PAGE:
# Countable Cartesian Product

#### kalyanram

Let $$\displaystyle A_1, A_2, A_3, . . .$$ be countable sets, and let their Cartesian product $$\displaystyle A_1$$ x $$\displaystyle A_2$$ x $$\displaystyle A_3$$ x ..... be defined to be the set of all sequences $$\displaystyle (a_1, a_2, . . .)$$ where $$\displaystyle a_k$$, is an element of $$\displaystyle A1$$. Prove that the Cartesian product is uncountable. Show that the same conclusion holds if each of the sets $$\displaystyle A1, A2, . ..$$ has at least two elements.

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#### GJA

Hi, kalyanram.

Have you ever seen the proof that (0,1) (the open interval in R) is uncountable? I think you could do something like that here and get the result you want.

#### Plato

MHF Helper
Let $$\displaystyle A_1, A_2, A_3, . . .$$ be countable sets, and let their Cartesian product $$\displaystyle A_1$$ x $$\displaystyle A_2$$ x $$\displaystyle A_3$$ x ..... be defined to be the set of all sequences $$\displaystyle (a_1, a_2, . . .)$$ where $$\displaystyle a_k$$, is an element of $$\displaystyle A1$$. Prove that the Cartesian product is uncountable. Show that the same conclusion holds if each of the sets $$\displaystyle A_1, A_2, . ..$$ has at least two elements.
Consider modifying the diagonal argument.

This condition "each of the sets $$\displaystyle A_1, A_2, . ..$$ has at least two elements" makes that possible

#### kalyanram

Ok here goes my argument.

Consider that every $$\displaystyle A_k$$ has at least two elements and consider that the $$\displaystyle S$$ = $$\displaystyle A_1$$x$$\displaystyle A_2$$x$$\displaystyle A_3$$x....... is countable and has elements say $$\displaystyle s_1, s_2, s_3,$$.....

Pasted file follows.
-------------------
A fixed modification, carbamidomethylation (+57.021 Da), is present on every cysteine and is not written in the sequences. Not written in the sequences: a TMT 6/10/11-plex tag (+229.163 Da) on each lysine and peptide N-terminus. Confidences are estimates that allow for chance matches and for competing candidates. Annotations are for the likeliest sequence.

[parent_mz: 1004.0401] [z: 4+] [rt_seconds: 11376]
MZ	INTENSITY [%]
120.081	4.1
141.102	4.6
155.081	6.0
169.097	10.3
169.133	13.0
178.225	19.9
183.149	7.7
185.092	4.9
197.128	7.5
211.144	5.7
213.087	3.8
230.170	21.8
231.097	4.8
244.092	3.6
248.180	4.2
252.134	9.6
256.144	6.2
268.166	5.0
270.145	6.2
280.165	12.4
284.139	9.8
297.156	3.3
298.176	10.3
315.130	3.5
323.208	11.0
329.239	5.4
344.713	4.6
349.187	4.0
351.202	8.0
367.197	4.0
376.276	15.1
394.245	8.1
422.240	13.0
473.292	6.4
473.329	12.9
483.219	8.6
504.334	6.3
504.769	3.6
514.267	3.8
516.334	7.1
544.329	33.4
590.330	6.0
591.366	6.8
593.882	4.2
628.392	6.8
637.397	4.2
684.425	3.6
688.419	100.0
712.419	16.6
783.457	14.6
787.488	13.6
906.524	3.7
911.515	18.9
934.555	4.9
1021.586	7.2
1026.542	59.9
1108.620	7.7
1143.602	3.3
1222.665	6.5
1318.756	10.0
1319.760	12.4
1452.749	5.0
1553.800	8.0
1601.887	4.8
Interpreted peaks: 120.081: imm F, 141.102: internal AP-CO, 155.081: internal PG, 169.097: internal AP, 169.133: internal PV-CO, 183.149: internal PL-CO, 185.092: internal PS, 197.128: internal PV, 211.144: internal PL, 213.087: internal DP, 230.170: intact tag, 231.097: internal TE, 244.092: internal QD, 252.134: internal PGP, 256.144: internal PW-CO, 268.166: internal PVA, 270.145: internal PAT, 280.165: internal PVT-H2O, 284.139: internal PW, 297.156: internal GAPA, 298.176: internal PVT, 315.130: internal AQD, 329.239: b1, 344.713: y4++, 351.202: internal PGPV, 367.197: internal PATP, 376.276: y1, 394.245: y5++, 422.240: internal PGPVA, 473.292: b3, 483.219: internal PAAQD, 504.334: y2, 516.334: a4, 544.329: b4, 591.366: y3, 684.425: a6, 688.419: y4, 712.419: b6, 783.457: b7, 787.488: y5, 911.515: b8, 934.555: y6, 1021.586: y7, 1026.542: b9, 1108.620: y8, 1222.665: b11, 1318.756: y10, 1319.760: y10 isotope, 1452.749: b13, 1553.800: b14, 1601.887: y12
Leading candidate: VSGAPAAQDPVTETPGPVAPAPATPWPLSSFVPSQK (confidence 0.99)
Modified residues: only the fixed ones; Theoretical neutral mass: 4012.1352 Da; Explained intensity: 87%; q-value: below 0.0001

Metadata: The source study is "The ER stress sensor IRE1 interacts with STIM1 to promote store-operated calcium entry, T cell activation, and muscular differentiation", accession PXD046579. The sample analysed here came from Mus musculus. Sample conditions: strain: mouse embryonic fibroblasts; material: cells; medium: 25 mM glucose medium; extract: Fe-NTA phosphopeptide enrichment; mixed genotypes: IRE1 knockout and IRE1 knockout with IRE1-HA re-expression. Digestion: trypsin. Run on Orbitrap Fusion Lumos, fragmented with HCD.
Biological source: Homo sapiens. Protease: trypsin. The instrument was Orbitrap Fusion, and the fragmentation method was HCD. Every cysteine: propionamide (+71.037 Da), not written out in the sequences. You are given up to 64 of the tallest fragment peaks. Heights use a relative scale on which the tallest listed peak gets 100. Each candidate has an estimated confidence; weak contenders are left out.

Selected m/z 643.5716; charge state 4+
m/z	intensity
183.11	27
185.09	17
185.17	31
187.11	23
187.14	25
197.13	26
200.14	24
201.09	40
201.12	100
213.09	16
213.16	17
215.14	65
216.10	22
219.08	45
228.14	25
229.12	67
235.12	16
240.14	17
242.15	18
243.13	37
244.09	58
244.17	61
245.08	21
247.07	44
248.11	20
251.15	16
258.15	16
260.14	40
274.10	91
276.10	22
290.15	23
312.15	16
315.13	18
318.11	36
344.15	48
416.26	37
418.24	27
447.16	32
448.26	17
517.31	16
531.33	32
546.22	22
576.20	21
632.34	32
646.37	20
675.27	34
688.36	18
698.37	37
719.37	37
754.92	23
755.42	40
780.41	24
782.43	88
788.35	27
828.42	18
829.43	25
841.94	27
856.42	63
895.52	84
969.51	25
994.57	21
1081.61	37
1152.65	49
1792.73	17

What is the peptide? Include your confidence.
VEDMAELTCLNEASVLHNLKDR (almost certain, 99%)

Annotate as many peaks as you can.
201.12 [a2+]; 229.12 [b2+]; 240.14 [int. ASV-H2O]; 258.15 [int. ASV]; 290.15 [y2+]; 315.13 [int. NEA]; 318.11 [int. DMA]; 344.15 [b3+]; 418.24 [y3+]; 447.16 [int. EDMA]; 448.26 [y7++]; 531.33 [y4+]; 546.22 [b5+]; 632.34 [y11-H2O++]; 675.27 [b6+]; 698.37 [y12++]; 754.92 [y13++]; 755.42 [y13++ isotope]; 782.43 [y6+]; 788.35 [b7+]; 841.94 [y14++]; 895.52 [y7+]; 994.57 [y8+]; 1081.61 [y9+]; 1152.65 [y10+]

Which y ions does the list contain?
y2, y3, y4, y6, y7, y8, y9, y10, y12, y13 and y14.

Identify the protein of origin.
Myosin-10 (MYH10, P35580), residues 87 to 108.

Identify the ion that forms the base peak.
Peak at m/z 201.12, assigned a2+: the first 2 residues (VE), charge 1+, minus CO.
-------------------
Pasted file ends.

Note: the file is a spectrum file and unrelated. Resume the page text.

now consider the element $$\displaystyle t=(t_1, t_2, t_3,.....)$$ $$\displaystyle \ni$$ $$\displaystyle t_i \neq s_i$$ in the i-th co-ordinate. By the construction of $$\displaystyle t \neq s_i$$ from the very construction of $$\displaystyle t$$. Hence $$\displaystyle t$$ is an element of the Cartesian product that $$\displaystyle \notin S$$ a contradiction.

Thanks for the help.
~Kalyan.

#### Plato

MHF Helper
Ok here goes my argument.
Consider that every $$\displaystyle A_k$$ has at least two elements and consider that the $$\displaystyle S$$ = $$\displaystyle A_1$$x$$\displaystyle A_2$$x$$\displaystyle A_3$$x....... is countable and has elements say $$\displaystyle s_1, s_2, s_3,$$.....
now consider the element $$\displaystyle t=(t_1, t_2, t_3,.....)$$ $$\displaystyle \ni$$ $$\displaystyle t_i \neq s_i$$ in the i-th co-ordinate. By the construction of $$\displaystyle t \neq s_i$$ from the very construction of $$\displaystyle t$$. Hence $$\displaystyle t$$ is an element of the Cartesian product that $$\displaystyle \notin S$$ a contradiction.
The idea is correct. But I don't follow your reasons.
For each $$\displaystyle n$$, $$\displaystyle s_n=(a_{n,1},a_{n,2},a_{n,3},\cdots)$$ where $$\displaystyle a_{n,k}\in A_k$$.
Define $$\displaystyle t_n\in A_n\setminus \{a_{n,n}\}$$. How do we know that $$\displaystyle t_n$$ exists?
Is it possible that for some $$\displaystyle N,~t=(t_1, t_2, t_3,.....)=s_N~?$$

#### kalyanram

How do we know that $$\displaystyle t_n$$ exists?
$$\displaystyle t$$ is a real sequence $$\displaystyle (t_1,t_2,t_3,....)$$ where each $$\displaystyle t_n \in A_n \setminus \{a_{n,n}\}$$ as $$\displaystyle |A_n| \ge 2, \forall n$$ each $$\displaystyle t_n$$ exists.

Is it possible that for some $$\displaystyle N,~t=(t_1, t_2, t_3,.....)=s_N~?$$
As $$\displaystyle t_n$$ depends on the index of enumeration so it is not possible that $$\displaystyle t = s_N$$ for some $$\displaystyle N$$. However lets assume that $$\displaystyle t=(t_1, t_2, t_3,.....)=s_N$$ then by definition of $$\displaystyle t$$ we have $$\displaystyle t_N \neq a_{N,N} \implies s_N \neq s_N$$ a contradiction.

I hope the construction is now more clear.

Kalyan.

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